Korea contributes to Phaeton’s early success
Although China currently holds the crown as the largest Phaeton market outside of Germany, sales in Korea played a vital role in helping Volkswagen’s “Transparent Factory” keep running in the early days.
“Phaeton’s sales in China have grown rapidly in recent years,” said Park Dong-hoon, president of Volkswagen Korea. “However, considering the huge population difference, the Korean market is relatively doing well.”
The German automaker Volkswagen celebrated the 10th anniversary of its famous Transparent Factory, which was the birthplace of the automaker’s high-end Phaeton, earlier this month. The Phaeton was Volkswagen’s attempt to compete with Mercedes-Benz and BMW.
“The success of Phaeton and the Transparent Factory has been a motivation to reach for new heights,” said Martin Winterkorn, Volkswagen chairman, during a celebratory speech at the plant in the former East German city.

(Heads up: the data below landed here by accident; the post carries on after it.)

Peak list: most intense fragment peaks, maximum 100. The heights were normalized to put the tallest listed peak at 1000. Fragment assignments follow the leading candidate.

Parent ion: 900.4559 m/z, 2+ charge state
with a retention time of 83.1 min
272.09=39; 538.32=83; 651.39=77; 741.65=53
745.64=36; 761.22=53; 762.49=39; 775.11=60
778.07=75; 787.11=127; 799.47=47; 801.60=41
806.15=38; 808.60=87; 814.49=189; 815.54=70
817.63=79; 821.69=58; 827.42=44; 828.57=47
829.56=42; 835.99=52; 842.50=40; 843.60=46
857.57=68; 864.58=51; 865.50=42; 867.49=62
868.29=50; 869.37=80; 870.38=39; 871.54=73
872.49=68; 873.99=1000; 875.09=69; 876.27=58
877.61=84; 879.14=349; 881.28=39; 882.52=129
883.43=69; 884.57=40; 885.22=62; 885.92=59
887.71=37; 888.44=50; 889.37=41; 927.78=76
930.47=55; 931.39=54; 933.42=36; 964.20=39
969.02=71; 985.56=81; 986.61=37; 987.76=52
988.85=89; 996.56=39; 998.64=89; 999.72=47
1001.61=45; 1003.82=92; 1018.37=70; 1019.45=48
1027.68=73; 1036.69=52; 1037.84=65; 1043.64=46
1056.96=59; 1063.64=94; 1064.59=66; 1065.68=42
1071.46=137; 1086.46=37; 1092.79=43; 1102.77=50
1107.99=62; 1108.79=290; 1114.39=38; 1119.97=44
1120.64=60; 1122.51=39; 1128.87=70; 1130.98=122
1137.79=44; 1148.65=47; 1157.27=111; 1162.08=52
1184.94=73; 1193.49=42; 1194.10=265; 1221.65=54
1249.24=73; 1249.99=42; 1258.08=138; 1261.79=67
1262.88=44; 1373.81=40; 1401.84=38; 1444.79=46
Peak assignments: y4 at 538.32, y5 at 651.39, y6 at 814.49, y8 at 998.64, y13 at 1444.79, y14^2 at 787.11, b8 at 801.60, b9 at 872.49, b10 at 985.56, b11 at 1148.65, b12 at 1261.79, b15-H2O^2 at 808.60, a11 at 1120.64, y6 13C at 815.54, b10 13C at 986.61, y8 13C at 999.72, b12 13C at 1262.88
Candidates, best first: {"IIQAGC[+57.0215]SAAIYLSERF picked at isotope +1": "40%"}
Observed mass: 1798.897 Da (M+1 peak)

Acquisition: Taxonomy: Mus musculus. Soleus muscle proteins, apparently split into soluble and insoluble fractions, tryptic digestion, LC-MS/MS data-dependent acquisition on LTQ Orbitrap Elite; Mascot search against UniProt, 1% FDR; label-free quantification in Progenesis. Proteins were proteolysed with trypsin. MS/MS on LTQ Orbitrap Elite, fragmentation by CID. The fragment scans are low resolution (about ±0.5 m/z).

Korea holds a unique spot in the Phaeton’s history as its second-largest market outside of Germany. Korea was the largest foreign market of Phaeton when the vehicle was launched in Korea in 2005. Korea surrendered the title to China in the last two years.
More than 2,000 units were sold in China last year, and Volkswagen is confident of reaching 3,000s this year.
But after the Phaeton failed in the U.S. market and before China sales grew, the Korean market was of major importance. In the first year Phaeton was introduced to Korean consumers, the company sold nearly 300 units. That figure nearly tripled the following year, and sales remained at that level until the global economic crisis of late 2008.
In 2006, Volkswagen celebrated production of the 1,000th unit for the Korean market at its eco-friendly plant.
The Phaeton failed in the U.S. Volkswagen tried penetrating the market in 2004 and sold 1,433 units that year. However, the following year it sold only 820 units, and it announced it would discontinue sales after 2006, when only 235 units were purchased by Americans. However, earlier this year, Volkswagen hinted at a reentry in the U.S.